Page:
Minnesota Election Trends Project

View Sample Results

Search by City

Search by Office

Search by Candidate

PayPal Credit terms


What you're looking at is unique.

As far as we know, no other city in the state has attempted to publish an election archive COMPLETE on the web. Minneapolis, fortunately, keeps its records in its own safe keeping in City Hall. Other towns and cities rely on county government to maintain their records. Thanks to tax cuts, county governments no longer enjoy sufficient resources to handle the job.


This website can answer all your questions about the political history of Minneapolis.

You want to know when Betsy Hodges first ran for City office? Our database will tell you. Without a trip to the library or a call to her office.

Interested in the municipal career of Sharon Sayles Belton, or Don Fraser? We have the whole thing, available wherever the Internet is available.

How many times did Hubert Humphrey run for Mayor of Minneapolis? Our site can tell you, AND who ran against him and the vote for each candidate by ward.

What is Mayor Rybak's full name? We have that, too.


Of course, even though the records of Minneapolis are complete, doesn't make them all easy to find. While most records can now, at last, be found in the stacks of the downtown library, there are gaps. Publications started have been dropped, like the Budget Facts and Financial Statistics of the City of Minneapolis. In addition, the oldest material has aged considerably. These papers handle very poorly, tearing even with the most careful use. Many are really huge sheets, folded many times, that tear along the creases as the reader opens them for a look. So, preservation of these historic documents, the very history of our city, is long overdue. They may not last much longer.

Errors we found in published lists:

  1. Officials who served less time than they are given credit for (Baldwin Brown beaten by Gilfillan in 1868-St. Anthony, 3rd Ward; Ed Johnson, 2nd Ward, resigned Oct. 18, 1890; his replacement had an extra 2 months in office; Edwin Hendricks only served 2 years on the Park Board--their list gives him a full 6-year term; Robert Finnerty, credited with a stint as 9th ward alderman 1951-1953, never served; Dennis Bow's term as 12th Ward alderman began in 1909, not 1907; Howard Bennett lost re-election to Elmer Anderson, and served for only a year, not the 6 years he City Council Proceedings credits him with)
  2. The lists of City Judges published in the annual City Council Proceedings were usually wrong as to date, and not easy to track, as they came and went at irregular intervals (Tom Salmon's time on the bench began 1917, when elected, not 1919, as stated in Proceedings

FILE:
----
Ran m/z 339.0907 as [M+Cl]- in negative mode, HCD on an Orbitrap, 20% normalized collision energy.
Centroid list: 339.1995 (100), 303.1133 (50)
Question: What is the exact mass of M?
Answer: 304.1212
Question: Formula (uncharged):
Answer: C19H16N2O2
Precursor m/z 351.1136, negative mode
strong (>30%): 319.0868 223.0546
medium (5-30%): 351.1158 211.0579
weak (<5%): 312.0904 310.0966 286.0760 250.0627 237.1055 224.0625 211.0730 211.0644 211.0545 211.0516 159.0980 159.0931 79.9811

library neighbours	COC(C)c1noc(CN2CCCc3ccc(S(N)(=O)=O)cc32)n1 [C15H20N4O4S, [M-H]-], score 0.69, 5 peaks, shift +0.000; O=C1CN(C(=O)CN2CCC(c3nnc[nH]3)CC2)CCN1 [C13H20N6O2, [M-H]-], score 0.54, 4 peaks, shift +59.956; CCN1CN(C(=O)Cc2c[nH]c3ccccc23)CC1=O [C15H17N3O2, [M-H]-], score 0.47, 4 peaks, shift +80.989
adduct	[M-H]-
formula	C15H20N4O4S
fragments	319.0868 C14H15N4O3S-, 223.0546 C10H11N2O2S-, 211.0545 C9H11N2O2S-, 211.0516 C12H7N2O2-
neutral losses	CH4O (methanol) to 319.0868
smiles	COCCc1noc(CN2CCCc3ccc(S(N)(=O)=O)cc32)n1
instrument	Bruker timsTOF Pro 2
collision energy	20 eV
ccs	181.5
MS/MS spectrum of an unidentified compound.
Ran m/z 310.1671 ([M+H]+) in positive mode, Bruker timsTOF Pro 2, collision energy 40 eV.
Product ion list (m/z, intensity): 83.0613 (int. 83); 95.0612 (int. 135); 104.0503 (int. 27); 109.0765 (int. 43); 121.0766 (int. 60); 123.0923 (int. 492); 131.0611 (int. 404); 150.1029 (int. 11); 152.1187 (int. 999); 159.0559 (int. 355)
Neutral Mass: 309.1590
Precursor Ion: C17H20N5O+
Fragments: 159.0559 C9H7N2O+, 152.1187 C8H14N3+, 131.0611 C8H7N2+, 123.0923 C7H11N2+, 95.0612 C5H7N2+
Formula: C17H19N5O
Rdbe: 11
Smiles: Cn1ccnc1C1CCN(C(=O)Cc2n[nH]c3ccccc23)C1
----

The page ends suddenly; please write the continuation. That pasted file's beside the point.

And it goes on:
3. Even the names of some officials are in error. The Library Board's Mrs. Angelus Paul, for example. Her real name was Angelice, as I learned when I looked for her in the City Directory.


The list of officials on the Board of Estimate and Taxation, for instance, involved looking through minutes of the Board from 1939 to 1996 for the names of members* the Approved Capital Improvement Budget for the Board membership listed therein searching the Park, Library and School Board lists for their representatives on the Board hours looking through issues of Finance and Commerce for official Estimate Board news tracking those elected to the Board from 1921 to the present, and searching the City Council Proceedings, to learn how and when the Board was begun, and when the Mayor picked the Board's first members. The whole process took months, and when I finished the Board's secretary couldn't have been more delighted. No one had ever assembled a complete list of all the membership before! Before the new downtown library opened, all the above would have been impossible.

The membership of the Boards of Education of Minneapolis and St. Anthony are also unique. These lists/inventories result from several years of digging through the election results, newspaper accounts of the elections, and inventories from various official publications of the Minneapolis Public Schools. Thanks in part to an early fire, that destroyed all the school records, a complete inventory of School Board Commissioners has never been attempted before. Until now.


What you'll see nowhere else:

  • the complete municipal general elections prior to 1993
  • every special election, held to replace out-going or deceased officials
  • all the referendums the voters have approved, to date
  • the vote for every referendum proposed in Minneapolis, to date
  • the complete Trustees of the Library Board of Minneapolis, 1885-2007
  • the complete inventory of members of the Board of Estimate & Taxation
  • the membership of the School Board, 1860 to the present
  • every elected city official who was indicted or convicted for a crime (all but one; can you figure out whose missing?)
  • complete file of maps of the wards of Minneapolis and St. Anthony
  • complete file of maps of the park districts of Minneapolis
  • complete inventory of the aldermen of Minneapolis and St. Anthony
  • inventories of City offices no longer in the "hire" of the voters, like the Comptroller, and of Township and village offices

Thanks for visiting the site. We hope it fills a need, and we hope to see you again here.

       —Neal Baxter & the Election Trends Project

* Jack Qvale, Secretary of the Board of Estimate & Taxation since 1981, told me in 2008: the Board used to pay a full-time stenographer to type its minutes. Budget cuts since the 1980s made her an expensive luxury. Jack tried typing the minutes from tape transcript, but found he wasted too much time on that. The City Council publishes "80%" of the Board's business anyway, since the Council asks for the paperwork. So, Jack and the Board decided to stop publishing the minutes of the Board's meetings, around 1996

Highwood Press — Minneapolis, MN — (612) 872-9156

Scroll To Top